The 100th anniversary of the birth of British composer Benjamin Britten was observed on November 22. Alongside the bicentennial commemorations of Richard Wagner and Giuseppe Verdi it was the third major classical musical anniversary of this year.
Like Verdi and Wagner, Britten had a particular affinity for the operatic form. While clearly not as towering a figure as these two predecessors, he was nevertheless one of the most prominent composers of the 20th century.
The development of opera reached its peak in the 19th century. By the time Britten emerged, leading 20th century opera composers such as Leos Janacek and Richard Strauss were either dead or long past their prime. Britten, who died in 1976 at the age of 63, was not only the most important British composer of opera in several centuries; he was also one of the few 20th century operatic composers whose works met with wide popular as well as critical enthusiasm. With the major exception of Shostakovich—arguably the greatest musical figure of this period—one cannot think of another composer active in the three decades after the end of the Second World War who made as significant a contribution as Britten.
A measure of the esteem in which Britten is held is the fact that more than 1,000 separate commemorative concerts and events have been scheduled around the world during the centennial year. On the weekend surrounding the centennial itself a series of concerts and events is taking place in the seaside town of Aldeburgh in East Anglia where in 1948 Britten co-founded the music and arts festival that continues to this day. Many events are planned in other parts of the UK.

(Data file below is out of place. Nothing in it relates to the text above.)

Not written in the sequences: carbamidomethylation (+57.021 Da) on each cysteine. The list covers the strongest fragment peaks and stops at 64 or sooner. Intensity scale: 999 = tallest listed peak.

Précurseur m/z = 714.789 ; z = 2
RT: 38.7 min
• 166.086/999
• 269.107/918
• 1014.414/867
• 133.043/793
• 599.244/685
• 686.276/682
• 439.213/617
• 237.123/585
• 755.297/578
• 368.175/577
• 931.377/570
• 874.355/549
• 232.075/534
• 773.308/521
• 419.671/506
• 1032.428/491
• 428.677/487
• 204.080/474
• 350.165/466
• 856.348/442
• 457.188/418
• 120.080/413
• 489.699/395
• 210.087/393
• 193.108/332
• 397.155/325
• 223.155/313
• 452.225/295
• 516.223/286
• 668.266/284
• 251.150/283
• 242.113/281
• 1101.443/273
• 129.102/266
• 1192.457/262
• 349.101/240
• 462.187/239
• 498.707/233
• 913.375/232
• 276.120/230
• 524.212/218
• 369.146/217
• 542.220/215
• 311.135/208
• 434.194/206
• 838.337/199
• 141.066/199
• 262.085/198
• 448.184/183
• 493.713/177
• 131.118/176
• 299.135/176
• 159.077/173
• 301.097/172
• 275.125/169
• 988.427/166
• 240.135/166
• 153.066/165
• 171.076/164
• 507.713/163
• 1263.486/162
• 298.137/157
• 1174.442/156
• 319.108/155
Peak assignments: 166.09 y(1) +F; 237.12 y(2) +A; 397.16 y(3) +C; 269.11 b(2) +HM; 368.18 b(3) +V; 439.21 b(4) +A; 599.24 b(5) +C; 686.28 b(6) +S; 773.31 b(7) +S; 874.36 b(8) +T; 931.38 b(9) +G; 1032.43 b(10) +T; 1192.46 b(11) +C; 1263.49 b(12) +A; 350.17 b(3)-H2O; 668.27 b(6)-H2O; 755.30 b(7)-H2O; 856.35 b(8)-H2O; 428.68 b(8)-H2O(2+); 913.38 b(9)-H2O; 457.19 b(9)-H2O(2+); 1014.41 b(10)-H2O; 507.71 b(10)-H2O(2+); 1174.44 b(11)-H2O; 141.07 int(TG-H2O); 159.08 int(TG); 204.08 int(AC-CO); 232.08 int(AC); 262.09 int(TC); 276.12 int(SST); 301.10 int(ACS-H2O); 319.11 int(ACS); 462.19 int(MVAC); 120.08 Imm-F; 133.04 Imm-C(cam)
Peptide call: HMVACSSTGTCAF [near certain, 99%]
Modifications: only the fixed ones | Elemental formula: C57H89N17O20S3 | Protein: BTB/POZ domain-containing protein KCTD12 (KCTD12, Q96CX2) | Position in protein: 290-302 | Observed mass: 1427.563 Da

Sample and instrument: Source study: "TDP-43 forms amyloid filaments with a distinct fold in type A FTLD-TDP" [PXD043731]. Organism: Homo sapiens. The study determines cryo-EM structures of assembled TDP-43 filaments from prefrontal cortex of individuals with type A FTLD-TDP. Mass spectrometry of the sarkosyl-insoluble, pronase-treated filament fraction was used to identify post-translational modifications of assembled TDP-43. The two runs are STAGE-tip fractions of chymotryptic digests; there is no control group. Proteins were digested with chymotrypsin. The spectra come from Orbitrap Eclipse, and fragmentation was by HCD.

Britten’s well-known War Requiem (1961) has received separate performances this week in Berlin, Sweden and Budapest. In New York a concert performance of Britten’s first great operatic success, Peter Grimes (1945), took place at Carnegie Hall. Billy Budd (1951), along with Grimes the most well-known of Britten’s operas, was staged both in Rio de Janeiro and Dusseldorf. In recent months commemorative concerts have also taken place in Spain, France, Japan, Hong Kong, Russia and elsewhere.
Britten’s operas, 13 in all, also include A Midsummer Night’s Dream (1960), based on Shakespeare and revived this year at the Metropolitan Opera; as well as Death in Venice (1973), his final opera, based on Thomas Mann’s novella; and several chamber operas, composed during the 1940s when wartime and immediate postwar conditions made large-scale productions difficult.